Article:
Anne had eight siblings – Anna b1602, Samuell 1604-1678, Robert b1607, Ellen b1609, Margaret b1612, Nicholas b1614, Richard 1616-1622, and John b1618. All the children were baptised at St Peter Mancroft.
Anne’s father Robert died in October 1652 and her mother Anne in June 1643. They were both buried at St Peter Mancroft in Norwich.
Elias Browne and Anne had nine children baptised at St Peter Mancroft, Norwich , but only three survived childhood –
- Elias b 1641 d 1650
- Samuel b 1644 d 1646
- Samuel b 1646
- Anne b 1646 d 1722
- Charles b 1650 – admitted as a freeman draper 1672
- Elias b 1650 d 1650
- Hannah b 1652 d 1653
- Elizabeth b 1654 d 1657
- Sarah b 1656 d 1657
- Elias b 1658 d 1660
The children were all baptised and buried at St Peter Mancroft in Norwich.
Elias was named a beneficiary in the will of Mary Mingay in 1649, receiving ‘To Elias Brown, goldsmith, and Harry Greenwood, millener, each 40s.’
Elias Browne appears in two court case documents in the Court of Chancery held in the National Archives UK –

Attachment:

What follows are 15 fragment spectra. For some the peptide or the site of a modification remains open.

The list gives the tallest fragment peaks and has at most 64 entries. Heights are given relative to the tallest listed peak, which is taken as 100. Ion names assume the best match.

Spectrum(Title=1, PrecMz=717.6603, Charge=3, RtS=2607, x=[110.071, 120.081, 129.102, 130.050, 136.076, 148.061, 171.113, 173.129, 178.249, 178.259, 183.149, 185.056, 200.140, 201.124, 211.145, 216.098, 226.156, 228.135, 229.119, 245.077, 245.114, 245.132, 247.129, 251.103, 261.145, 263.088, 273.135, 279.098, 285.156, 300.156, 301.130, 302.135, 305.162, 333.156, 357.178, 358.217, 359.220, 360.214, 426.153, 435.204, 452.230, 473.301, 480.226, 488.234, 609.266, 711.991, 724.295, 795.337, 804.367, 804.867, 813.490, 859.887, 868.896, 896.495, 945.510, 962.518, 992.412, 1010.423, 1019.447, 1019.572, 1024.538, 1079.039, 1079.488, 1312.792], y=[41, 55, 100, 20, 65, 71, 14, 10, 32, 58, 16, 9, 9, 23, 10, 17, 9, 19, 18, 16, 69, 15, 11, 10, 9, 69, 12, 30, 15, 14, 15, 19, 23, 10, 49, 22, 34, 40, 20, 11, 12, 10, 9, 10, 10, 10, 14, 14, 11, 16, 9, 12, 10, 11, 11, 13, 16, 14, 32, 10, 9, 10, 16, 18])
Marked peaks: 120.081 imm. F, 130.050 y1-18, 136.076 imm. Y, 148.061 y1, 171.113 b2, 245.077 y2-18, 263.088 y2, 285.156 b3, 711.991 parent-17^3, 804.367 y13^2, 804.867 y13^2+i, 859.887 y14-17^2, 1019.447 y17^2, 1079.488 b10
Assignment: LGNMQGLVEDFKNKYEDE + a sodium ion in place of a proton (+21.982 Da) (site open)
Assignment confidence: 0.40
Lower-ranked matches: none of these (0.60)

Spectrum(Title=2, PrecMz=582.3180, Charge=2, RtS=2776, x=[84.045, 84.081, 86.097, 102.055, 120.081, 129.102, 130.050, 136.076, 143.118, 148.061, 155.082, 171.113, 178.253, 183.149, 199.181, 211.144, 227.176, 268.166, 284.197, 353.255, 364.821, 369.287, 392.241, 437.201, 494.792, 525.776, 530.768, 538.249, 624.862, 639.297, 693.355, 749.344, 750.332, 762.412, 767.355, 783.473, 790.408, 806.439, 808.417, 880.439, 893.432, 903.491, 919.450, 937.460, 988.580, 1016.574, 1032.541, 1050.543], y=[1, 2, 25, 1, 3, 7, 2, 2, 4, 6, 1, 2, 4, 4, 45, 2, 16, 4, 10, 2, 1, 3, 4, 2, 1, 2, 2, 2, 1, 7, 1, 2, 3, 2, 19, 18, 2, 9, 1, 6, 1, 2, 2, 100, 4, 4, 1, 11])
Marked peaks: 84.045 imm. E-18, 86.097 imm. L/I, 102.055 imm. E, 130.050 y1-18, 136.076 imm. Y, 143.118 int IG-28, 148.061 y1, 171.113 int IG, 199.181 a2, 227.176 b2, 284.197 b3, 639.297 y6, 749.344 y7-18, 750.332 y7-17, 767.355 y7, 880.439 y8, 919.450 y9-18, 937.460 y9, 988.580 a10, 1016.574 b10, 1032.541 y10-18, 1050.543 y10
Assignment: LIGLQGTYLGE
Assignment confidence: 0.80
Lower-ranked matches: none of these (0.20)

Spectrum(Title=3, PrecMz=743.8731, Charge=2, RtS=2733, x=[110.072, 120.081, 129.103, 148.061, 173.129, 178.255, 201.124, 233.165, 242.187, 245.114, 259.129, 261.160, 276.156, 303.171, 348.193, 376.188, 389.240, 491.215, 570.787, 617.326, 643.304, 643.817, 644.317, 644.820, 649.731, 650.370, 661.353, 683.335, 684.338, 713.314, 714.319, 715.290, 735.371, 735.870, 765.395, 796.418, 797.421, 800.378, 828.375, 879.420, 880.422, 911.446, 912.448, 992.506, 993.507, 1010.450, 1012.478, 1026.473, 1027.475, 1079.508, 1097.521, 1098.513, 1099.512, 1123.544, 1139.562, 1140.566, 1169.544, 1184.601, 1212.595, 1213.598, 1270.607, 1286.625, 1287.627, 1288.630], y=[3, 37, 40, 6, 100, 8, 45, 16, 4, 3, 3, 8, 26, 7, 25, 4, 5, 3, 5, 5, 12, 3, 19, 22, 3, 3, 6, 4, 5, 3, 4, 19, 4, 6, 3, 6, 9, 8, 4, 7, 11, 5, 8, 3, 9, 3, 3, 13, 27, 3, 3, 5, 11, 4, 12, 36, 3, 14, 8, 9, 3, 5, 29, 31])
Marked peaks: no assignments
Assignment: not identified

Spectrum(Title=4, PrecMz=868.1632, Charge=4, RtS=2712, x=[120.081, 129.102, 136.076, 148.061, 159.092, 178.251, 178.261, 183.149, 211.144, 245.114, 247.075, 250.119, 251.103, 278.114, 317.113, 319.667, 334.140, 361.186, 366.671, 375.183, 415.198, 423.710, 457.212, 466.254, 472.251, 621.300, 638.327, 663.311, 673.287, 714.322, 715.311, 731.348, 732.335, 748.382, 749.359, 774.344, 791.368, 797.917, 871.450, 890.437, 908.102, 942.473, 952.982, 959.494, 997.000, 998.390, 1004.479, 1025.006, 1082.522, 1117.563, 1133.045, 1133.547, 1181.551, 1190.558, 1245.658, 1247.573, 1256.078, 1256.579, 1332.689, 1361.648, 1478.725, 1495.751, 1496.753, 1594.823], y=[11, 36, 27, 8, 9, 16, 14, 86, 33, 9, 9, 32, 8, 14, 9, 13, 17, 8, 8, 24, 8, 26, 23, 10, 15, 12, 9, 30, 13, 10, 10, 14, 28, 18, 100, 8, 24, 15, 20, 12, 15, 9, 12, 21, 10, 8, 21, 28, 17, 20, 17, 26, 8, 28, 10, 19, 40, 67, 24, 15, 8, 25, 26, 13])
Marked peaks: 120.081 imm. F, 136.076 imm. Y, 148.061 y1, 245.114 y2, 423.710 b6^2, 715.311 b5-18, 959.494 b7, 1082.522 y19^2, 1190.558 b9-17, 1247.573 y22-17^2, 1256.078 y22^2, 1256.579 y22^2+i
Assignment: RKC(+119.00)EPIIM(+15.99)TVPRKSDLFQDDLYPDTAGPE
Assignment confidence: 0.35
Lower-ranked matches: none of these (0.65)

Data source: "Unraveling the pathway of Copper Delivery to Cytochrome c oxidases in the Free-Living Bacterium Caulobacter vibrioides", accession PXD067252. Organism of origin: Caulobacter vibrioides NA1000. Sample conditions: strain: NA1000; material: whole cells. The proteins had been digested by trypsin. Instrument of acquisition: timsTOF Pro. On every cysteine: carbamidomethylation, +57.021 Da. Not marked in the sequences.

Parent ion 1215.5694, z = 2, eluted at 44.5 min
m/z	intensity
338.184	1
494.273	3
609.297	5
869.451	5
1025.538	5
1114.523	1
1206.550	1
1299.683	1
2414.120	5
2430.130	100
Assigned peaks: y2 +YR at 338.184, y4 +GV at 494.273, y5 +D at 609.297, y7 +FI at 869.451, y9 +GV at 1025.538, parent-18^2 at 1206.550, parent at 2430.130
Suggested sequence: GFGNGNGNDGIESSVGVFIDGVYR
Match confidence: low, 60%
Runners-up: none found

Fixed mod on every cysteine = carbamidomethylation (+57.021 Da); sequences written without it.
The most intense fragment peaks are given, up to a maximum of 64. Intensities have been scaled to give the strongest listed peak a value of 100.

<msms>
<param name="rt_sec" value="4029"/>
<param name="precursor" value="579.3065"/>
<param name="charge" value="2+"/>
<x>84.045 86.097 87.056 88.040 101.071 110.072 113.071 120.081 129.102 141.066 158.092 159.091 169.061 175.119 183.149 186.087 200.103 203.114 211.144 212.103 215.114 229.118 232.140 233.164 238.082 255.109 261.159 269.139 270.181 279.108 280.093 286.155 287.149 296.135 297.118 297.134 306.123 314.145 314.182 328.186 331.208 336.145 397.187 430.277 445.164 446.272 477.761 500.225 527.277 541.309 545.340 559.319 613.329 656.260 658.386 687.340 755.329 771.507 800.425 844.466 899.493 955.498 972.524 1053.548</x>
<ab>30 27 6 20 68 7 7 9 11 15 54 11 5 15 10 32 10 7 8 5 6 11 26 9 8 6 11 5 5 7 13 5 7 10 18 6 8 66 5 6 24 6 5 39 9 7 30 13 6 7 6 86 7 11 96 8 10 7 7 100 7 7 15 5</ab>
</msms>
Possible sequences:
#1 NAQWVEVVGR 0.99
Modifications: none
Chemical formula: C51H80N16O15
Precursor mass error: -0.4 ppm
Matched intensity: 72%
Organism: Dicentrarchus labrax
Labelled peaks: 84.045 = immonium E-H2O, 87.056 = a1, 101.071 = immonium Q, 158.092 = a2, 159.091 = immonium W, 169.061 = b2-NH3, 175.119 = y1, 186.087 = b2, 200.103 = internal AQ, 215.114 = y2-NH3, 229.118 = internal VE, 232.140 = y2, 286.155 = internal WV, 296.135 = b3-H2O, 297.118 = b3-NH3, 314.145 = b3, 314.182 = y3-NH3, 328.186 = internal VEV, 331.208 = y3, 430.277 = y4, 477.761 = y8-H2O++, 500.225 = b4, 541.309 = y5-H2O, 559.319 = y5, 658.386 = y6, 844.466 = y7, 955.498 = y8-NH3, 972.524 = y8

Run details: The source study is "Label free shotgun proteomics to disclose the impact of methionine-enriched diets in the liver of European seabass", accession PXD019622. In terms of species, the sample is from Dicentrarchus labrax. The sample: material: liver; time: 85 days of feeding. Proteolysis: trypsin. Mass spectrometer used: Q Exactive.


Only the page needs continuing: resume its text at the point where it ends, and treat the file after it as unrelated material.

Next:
- 1650 Voute v Browne. Plaintiffs: Robert Voute. Defendants: Elias Browne. Subject: property in St Peter Mancroft, Norwich, Norfolk. (Is this Anne’s plaintiff father and defendant husband?)
- 1653 Ward v Vewte. Plaintiffs: Edward Ward. Defendants: Anne Vewte, widow, Samuel Vewte, Elizabeth Vewte his wife, Matthew Stoneham, Hannah Stoneham his wife, Elias Browne, Anne Browne his wife and others. Subject: property in St Peter Mancroft, Norwich, Norfolk. (Defendants appear to be Anne Browne’s mother Anne Vewte, her brother Samuel and wife Elizabeth, her husband Elias and herself).
Elias made a will dated 1 October 1660 with bequests to his beloved wife Anne, and his two surviving children son Charles and daughter Anne. Also to his brothers in law Aldham and Betts, his sisters Linsey and Blancher, Stoneham and Hall and his brothers Titus and John.
He also left money to the poor of the parish of St Peter Mancroft, and to the poor of the parish of St George Tombland. He also owned land in the parish of Stoke Holy Cross, 4 miles south of Norwich and St Lawrence, Norwich.
He gave specific instructions that his body be buried in St Peter Mancroft. The will was witnessed by his brother Nicholas Browne.